Install Solar Panels at Home
This is truly an effective way to ensure that your electric vehicle’s power comes from a renewable energy source. Even if you do not rely on solar panels as your sole energy source, as previously suggested, you will still make a big dent in carbon emissions by being able to acquire your energy from a combination of renewable and non-renewable sources.
If you’re not a big fan of the appearance of traditional solar panels, don’t worry. Integrated solar roofs are an alternative to conventional solar panels built to look more like a standard shingle roof. The integrated solar roof costs about $31,133 to have installed.
Even though this aesthetically-pleasing alternative is quite a bit pricier, it has still been shown to deliver significant future savings on electric bills. In fact, this study shows that they can pay for themselves in six years when federal tax incentives are also taken into account.
Select ENERGY STAR Efficient Charging Equipment
Electric cars are typically charged using the standard 120V outlet, though a 240V outlet like the ones found behind stoves and dryers will charge the car battery much quicker. Generally speaking, if your electric vehicle charger does not seem to be charging as efficiently as it should be, the solution may be as simple as getting new equipment.
The EPA encourages electric car owners to use charging equipment that has been certified by ENERGY STAR, a partnership between the US government and industry to deliver products that are more energy-efficient and less wasteful of valuable natural resources.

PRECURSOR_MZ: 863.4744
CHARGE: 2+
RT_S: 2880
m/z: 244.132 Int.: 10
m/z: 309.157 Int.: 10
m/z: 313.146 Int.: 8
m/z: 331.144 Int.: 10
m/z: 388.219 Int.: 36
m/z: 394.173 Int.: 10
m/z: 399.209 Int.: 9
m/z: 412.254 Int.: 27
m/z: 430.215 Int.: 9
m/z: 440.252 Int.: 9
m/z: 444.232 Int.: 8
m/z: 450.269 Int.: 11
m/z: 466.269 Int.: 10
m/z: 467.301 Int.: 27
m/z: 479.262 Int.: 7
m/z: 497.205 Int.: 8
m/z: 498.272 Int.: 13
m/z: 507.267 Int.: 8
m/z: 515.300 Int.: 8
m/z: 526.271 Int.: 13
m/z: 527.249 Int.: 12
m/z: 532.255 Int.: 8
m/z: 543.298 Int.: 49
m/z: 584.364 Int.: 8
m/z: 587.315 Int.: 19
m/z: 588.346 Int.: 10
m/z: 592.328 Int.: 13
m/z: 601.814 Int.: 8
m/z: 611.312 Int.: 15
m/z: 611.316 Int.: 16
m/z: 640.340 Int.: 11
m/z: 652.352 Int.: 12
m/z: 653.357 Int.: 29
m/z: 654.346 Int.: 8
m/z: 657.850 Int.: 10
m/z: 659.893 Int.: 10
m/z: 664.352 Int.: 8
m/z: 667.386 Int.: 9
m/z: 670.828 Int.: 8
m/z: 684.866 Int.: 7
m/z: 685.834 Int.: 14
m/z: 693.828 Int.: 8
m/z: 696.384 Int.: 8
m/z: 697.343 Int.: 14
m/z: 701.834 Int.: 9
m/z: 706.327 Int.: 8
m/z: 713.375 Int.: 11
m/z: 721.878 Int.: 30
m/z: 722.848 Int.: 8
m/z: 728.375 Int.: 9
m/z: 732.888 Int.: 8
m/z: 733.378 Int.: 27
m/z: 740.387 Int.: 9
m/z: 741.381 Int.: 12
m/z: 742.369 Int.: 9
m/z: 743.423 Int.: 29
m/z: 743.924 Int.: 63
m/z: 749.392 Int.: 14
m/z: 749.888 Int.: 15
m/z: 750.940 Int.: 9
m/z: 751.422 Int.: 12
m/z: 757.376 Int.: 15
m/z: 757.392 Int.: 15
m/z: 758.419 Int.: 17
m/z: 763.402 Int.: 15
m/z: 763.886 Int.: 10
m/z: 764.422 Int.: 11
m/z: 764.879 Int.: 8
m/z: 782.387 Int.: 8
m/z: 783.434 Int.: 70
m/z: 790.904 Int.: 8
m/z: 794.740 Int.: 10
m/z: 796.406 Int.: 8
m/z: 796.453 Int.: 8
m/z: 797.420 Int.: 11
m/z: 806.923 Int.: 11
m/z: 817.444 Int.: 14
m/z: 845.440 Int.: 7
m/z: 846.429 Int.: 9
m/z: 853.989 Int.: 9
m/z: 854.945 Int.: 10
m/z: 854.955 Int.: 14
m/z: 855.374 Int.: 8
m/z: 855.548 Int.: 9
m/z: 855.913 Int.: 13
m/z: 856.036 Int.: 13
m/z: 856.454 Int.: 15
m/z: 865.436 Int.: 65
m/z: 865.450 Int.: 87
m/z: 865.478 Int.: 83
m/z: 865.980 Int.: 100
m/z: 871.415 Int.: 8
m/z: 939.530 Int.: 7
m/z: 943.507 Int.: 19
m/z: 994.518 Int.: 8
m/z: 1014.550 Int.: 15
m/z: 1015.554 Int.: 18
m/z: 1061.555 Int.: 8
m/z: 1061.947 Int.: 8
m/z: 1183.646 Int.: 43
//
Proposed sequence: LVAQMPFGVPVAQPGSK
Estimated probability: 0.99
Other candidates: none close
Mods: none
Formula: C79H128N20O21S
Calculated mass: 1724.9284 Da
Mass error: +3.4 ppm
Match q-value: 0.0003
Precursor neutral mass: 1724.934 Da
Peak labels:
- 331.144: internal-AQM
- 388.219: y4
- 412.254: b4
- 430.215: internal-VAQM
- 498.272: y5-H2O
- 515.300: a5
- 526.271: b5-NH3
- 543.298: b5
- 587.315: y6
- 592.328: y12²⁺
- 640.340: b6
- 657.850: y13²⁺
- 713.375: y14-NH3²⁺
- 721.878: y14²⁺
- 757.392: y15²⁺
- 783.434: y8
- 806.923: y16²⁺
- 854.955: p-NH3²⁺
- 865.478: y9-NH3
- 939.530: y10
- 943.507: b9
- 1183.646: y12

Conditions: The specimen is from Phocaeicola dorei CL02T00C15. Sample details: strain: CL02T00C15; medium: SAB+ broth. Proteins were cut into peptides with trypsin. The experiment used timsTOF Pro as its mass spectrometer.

There are a few advantages associated with opting for ENERGY STAR certified products for charging electric vehicles:
- Costs savings over time
- Reduction in greenhouse gas emissions
Here are some highly-rated ENERGY STAR car chargers worth considering:
Get the Most of Your Battery’s Capacity
The construction of a lithium-ion battery commonly used in electric cars is the most environmentally-destructive part of owning one, so if you find you have to repair or replace your battery frequently, you’re not necessarily helping the environment.
Once the batteries in electric vehicles reach 70% of their original capacity, they are no longer usable. Ideally, this will take more than a decade. (As mentioned earlier, these batteries come with warranties that typically last at least eight years and 100,000 or more miles, whichever comes first.) It is possible, though, that you can dramatically shorten the battery’s lifespan by putting excess strain on the battery.
With that said, here are some tips for caring for your electric car’s battery to ensure it lasts for as long as it’s intended:
- Never let the charge level dip below 20% or reach above 90%; doing so will strain the battery cells.